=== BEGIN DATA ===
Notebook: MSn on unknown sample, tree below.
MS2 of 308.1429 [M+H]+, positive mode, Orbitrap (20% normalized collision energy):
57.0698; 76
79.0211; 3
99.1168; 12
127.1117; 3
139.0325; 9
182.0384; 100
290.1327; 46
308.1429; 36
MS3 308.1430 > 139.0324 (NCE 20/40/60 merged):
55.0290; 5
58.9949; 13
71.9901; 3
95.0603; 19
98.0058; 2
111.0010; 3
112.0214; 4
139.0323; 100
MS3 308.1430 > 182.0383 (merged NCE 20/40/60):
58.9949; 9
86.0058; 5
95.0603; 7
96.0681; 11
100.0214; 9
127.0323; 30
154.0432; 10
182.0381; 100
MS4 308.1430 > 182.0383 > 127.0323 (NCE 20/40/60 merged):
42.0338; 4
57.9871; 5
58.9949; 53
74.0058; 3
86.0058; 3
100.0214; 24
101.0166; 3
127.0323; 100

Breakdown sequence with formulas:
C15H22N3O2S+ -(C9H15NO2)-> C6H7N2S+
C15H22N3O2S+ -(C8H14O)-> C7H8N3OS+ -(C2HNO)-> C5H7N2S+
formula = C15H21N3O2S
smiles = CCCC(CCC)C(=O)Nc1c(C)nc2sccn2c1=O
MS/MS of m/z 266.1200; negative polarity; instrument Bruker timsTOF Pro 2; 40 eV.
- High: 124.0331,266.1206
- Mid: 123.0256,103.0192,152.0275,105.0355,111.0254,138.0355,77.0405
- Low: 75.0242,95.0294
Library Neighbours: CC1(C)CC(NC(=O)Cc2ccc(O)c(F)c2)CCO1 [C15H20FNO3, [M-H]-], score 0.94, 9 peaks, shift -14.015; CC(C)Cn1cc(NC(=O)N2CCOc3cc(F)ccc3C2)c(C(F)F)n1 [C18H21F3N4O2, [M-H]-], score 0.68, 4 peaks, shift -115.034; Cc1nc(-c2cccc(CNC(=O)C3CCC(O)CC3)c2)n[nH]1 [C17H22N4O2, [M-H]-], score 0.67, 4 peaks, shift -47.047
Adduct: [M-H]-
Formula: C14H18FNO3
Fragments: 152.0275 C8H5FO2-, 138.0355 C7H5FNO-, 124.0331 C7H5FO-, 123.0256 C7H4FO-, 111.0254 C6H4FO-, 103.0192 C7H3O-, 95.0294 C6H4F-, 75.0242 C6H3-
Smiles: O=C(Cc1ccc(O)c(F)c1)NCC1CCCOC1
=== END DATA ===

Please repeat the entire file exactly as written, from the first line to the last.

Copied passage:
Notebook: MSn on unknown sample, tree below.
MS2 of 308.1429 [M+H]+, positive mode, Orbitrap (20% normalized collision energy):
57.0698; 76
79.0211; 3
99.1168; 12
127.1117; 3
139.0325; 9
182.0384; 100
290.1327; 46
308.1429; 36
MS3 308.1430 > 139.0324 (NCE 20/40/60 merged):
55.0290; 5
58.9949; 13
71.9901; 3
95.0603; 19
98.0058; 2
111.0010; 3
112.0214; 4
139.0323; 100
MS3 308.1430 > 182.0383 (merged NCE 20/40/60):
58.9949; 9
86.0058; 5
95.0603; 7
96.0681; 11
100.0214; 9
127.0323; 30
154.0432; 10
182.0381; 100
MS4 308.1430 > 182.0383 > 127.0323 (NCE 20/40/60 merged):
42.0338; 4
57.9871; 5
58.9949; 53
74.0058; 3
86.0058; 3
100.0214; 24
101.0166; 3
127.0323; 100

Breakdown sequence with formulas:
C15H22N3O2S+ -(C9H15NO2)-> C6H7N2S+
C15H22N3O2S+ -(C8H14O)-> C7H8N3OS+ -(C2HNO)-> C5H7N2S+
formula = C15H21N3O2S
smiles = CCCC(CCC)C(=O)Nc1c(C)nc2sccn2c1=O
MS/MS of m/z 266.1200; negative polarity; instrument Bruker timsTOF Pro 2; 40 eV.
- High: 124.0331,266.1206
- Mid: 123.0256,103.0192,152.0275,105.0355,111.0254,138.0355,77.0405
- Low: 75.0242,95.0294
Library Neighbours: CC1(C)CC(NC(=O)Cc2ccc(O)c(F)c2)CCO1 [C15H20FNO3, [M-H]-], score 0.94, 9 peaks, shift -14.015; CC(C)Cn1cc(NC(=O)N2CCOc3cc(F)ccc3C2)c(C(F)F)n1 [C18H21F3N4O2, [M-H]-], score 0.68, 4 peaks, shift -115.034; Cc1nc(-c2cccc(CNC(=O)C3CCC(O)CC3)c2)n[nH]1 [C17H22N4O2, [M-H]-], score 0.67, 4 peaks, shift -47.047
Adduct: [M-H]-
Formula: C14H18FNO3
Fragments: 152.0275 C8H5FO2-, 138.0355 C7H5FNO-, 124.0331 C7H5FO-, 123.0256 C7H4FO-, 111.0254 C6H4FO-, 103.0192 C7H3O-, 95.0294 C6H4F-, 75.0242 C6H3-
Smiles: O=C(Cc1ccc(O)c(F)c1)NCC1CCCOC1